Silence Is Golden

When an artist appears on the Met stage, there is generally some noise. Lots of it—in high notes high, low notes, and everything in between. But not for Rob Besserer, who appears in Rossini’s Il Barbiere di Siviglia in the mute role of Ambrogio, Dr. Bartolo’s household servant. By Charles Sheek

Rob Besserer began his life in the theater as a dancer during the dance boom of the mid-1970s. After making a name for himself with the companies of Lar Lubavitch and Mark Morris, as well as with Mikhail Baryshnikov’s White Oak Dance Project, he left behind pure dance to try his hand at stage acting. His six projects with director/choreographer Martha Clarke helped in his transition.

Asked whether he now considers himself a dancer or an actor, Besserer says it’s somewhere between the two; it’s hard to categorize, but he does see a glint of silent film star Buster Keaton in his role in Barbiere. The laconic Keaton’s trademark was physical comedy with a stoic deadpan expression that earned him the name “The Great Stone Face.” Besserer sees Ambrogio as a sad sack character, not a clown but someone who quietly witnesses the absurdities of life—and occasionally gets pulled into them. “I think he’s unhealthy and tired of his job but completely devoted to his master,” Besserer says. “It’s a dysfunctional, highly bonded relationship. Ambrogio may appear to be dim-witted, but he just looks that way. It’s part of his power of knowing everything that is going on.”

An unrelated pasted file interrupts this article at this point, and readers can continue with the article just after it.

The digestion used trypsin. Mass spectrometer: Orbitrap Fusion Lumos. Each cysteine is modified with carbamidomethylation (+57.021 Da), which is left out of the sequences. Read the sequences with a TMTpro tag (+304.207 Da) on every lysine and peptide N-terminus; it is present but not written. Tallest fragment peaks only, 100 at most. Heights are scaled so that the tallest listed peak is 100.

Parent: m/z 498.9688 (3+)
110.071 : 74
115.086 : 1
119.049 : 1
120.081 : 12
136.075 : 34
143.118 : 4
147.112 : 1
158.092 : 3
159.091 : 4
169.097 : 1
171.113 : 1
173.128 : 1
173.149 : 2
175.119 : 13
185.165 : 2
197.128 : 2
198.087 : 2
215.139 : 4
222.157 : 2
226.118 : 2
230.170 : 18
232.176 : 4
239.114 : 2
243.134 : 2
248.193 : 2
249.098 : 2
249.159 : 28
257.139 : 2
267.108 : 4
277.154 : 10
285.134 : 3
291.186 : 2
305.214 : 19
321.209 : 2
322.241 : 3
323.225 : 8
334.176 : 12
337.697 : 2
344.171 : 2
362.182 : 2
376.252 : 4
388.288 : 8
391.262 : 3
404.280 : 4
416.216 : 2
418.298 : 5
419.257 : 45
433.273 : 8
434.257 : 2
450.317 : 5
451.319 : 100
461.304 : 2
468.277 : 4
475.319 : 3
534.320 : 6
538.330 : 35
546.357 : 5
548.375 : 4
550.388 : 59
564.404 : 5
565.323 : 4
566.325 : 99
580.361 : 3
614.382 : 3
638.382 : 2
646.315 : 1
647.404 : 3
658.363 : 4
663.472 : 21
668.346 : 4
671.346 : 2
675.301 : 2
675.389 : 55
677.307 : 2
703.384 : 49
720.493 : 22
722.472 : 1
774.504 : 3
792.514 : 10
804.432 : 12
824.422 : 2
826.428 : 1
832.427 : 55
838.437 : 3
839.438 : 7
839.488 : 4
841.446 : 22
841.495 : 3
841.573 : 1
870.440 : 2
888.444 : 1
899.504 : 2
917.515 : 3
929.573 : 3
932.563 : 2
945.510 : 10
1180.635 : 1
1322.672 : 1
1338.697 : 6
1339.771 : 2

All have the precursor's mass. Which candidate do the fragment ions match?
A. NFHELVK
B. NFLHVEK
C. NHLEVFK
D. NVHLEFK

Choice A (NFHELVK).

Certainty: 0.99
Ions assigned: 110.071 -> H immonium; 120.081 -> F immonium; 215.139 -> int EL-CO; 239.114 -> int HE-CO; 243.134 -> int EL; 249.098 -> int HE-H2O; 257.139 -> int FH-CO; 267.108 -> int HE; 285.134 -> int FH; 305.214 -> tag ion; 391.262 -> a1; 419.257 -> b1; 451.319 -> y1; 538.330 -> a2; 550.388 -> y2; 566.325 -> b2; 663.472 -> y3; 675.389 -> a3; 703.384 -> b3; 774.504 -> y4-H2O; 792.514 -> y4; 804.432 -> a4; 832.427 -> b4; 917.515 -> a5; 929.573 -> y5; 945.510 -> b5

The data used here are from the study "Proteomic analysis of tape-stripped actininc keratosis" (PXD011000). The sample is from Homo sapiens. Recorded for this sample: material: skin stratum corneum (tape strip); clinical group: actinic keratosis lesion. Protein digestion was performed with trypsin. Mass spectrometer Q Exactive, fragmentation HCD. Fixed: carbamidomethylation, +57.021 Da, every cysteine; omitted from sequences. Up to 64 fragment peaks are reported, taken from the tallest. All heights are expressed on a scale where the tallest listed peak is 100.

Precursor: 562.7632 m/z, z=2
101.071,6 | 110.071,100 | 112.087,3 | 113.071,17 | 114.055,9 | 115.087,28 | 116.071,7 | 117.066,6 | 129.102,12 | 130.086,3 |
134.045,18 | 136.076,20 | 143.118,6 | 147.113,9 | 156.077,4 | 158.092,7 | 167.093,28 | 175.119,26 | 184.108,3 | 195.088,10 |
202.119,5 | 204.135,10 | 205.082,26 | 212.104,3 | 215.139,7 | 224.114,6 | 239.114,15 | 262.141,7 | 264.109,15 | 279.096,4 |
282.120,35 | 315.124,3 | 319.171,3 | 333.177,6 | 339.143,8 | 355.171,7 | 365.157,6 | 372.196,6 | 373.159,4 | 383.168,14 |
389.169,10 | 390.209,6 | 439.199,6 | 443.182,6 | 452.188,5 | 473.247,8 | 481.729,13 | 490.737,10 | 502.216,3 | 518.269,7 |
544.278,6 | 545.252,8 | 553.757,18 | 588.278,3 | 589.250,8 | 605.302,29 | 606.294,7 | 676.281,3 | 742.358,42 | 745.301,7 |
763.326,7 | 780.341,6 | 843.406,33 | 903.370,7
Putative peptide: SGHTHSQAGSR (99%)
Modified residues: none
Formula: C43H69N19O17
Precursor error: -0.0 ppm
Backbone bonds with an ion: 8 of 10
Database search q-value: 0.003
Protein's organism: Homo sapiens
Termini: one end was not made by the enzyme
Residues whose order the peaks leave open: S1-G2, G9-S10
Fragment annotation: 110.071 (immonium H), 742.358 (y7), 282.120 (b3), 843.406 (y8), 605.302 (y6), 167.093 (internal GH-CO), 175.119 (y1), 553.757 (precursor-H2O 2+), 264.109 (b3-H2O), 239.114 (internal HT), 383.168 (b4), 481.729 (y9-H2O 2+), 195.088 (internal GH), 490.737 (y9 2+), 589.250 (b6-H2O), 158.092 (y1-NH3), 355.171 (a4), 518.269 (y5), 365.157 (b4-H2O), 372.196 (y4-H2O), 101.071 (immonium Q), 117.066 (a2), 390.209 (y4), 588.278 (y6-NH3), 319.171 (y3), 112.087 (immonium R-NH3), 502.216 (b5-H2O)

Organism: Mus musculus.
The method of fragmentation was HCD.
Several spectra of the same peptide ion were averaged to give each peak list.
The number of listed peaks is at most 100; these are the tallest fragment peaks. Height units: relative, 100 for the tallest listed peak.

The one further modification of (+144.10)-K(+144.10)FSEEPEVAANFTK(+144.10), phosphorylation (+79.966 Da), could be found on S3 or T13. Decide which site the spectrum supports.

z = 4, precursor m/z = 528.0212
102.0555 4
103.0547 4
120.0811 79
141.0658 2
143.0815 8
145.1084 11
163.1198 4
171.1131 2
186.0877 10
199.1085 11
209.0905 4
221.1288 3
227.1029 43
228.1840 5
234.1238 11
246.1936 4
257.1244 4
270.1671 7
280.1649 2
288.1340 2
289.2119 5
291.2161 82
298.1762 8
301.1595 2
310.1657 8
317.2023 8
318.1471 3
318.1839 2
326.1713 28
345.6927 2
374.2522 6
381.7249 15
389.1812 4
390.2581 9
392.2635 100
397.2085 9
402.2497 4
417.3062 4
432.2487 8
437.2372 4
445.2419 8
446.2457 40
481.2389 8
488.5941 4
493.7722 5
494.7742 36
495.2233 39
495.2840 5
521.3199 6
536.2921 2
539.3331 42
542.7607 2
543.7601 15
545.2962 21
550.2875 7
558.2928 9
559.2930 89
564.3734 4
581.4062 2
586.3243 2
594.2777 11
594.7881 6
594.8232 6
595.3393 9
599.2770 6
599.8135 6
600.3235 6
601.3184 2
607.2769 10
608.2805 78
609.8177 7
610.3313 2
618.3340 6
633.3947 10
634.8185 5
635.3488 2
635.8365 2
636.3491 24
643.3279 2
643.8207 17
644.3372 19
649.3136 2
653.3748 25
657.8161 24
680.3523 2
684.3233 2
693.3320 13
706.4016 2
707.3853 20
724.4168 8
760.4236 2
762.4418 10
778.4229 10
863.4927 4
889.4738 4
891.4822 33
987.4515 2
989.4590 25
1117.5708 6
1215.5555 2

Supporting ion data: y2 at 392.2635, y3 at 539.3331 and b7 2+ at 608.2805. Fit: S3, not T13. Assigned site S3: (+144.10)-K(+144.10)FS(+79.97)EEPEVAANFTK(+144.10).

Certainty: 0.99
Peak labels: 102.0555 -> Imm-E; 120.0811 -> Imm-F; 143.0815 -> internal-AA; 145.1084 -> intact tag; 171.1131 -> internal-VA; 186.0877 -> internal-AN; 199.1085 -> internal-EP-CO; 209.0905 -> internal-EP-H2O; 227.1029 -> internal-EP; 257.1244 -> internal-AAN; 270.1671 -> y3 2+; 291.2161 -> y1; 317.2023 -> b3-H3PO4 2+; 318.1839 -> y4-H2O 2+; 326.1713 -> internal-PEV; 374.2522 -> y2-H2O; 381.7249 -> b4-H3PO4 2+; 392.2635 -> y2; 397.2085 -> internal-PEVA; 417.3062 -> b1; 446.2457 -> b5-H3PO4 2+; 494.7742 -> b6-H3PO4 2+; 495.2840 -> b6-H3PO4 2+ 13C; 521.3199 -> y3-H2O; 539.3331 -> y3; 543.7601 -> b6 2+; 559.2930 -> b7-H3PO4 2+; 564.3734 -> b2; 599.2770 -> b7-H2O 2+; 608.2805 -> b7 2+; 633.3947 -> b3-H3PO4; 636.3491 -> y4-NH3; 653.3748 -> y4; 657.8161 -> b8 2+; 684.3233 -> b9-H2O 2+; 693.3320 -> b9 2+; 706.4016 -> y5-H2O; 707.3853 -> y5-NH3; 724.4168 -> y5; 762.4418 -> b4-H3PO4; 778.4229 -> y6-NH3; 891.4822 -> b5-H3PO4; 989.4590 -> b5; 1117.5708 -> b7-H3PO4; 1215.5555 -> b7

Ambrogio is one in a long line of stock characters who have evolved from commedia dell’arte, the Italian comedy of the Renaissance and 17th century, and handed down in many guises. Commedia has influenced works by Shakespeare and Molière, as well as artists like Charlie Chaplin, Marcel Marceau, the Marx Brothers, Homer Simpson, and Grandma the Clown from the Big Apple Circus. Even rubber chickens (which figure in Barbiere) and a pie in the face can trace their existence to the “zani,” the clownish commedia characters whose stock in trade were crude jokes and stylized comedy (and from which the word “zany” is derived).

The world-weary servant Ambrogio comes straight out of this tradition. And though the character is old, ailing, and fatigued, the audience will never see Besserer yawn on stage. Director Bartlett Sher made it very clear early on that yawning is contagious for an audience and a dangerous thing for an actor to do on stage for fear of causing a chain reaction. No problem for Besserer, who is aware that stillness and silence in the midst of lots of activity can pull the audience in. “You have to be careful not to steal the scene because people become interested in the person who is not telling you what he feels, but who is sort of showing you. They are much more visually keyed into that character.” He glances conspiratorially at the cast members singing nearby. “But that is a secret!”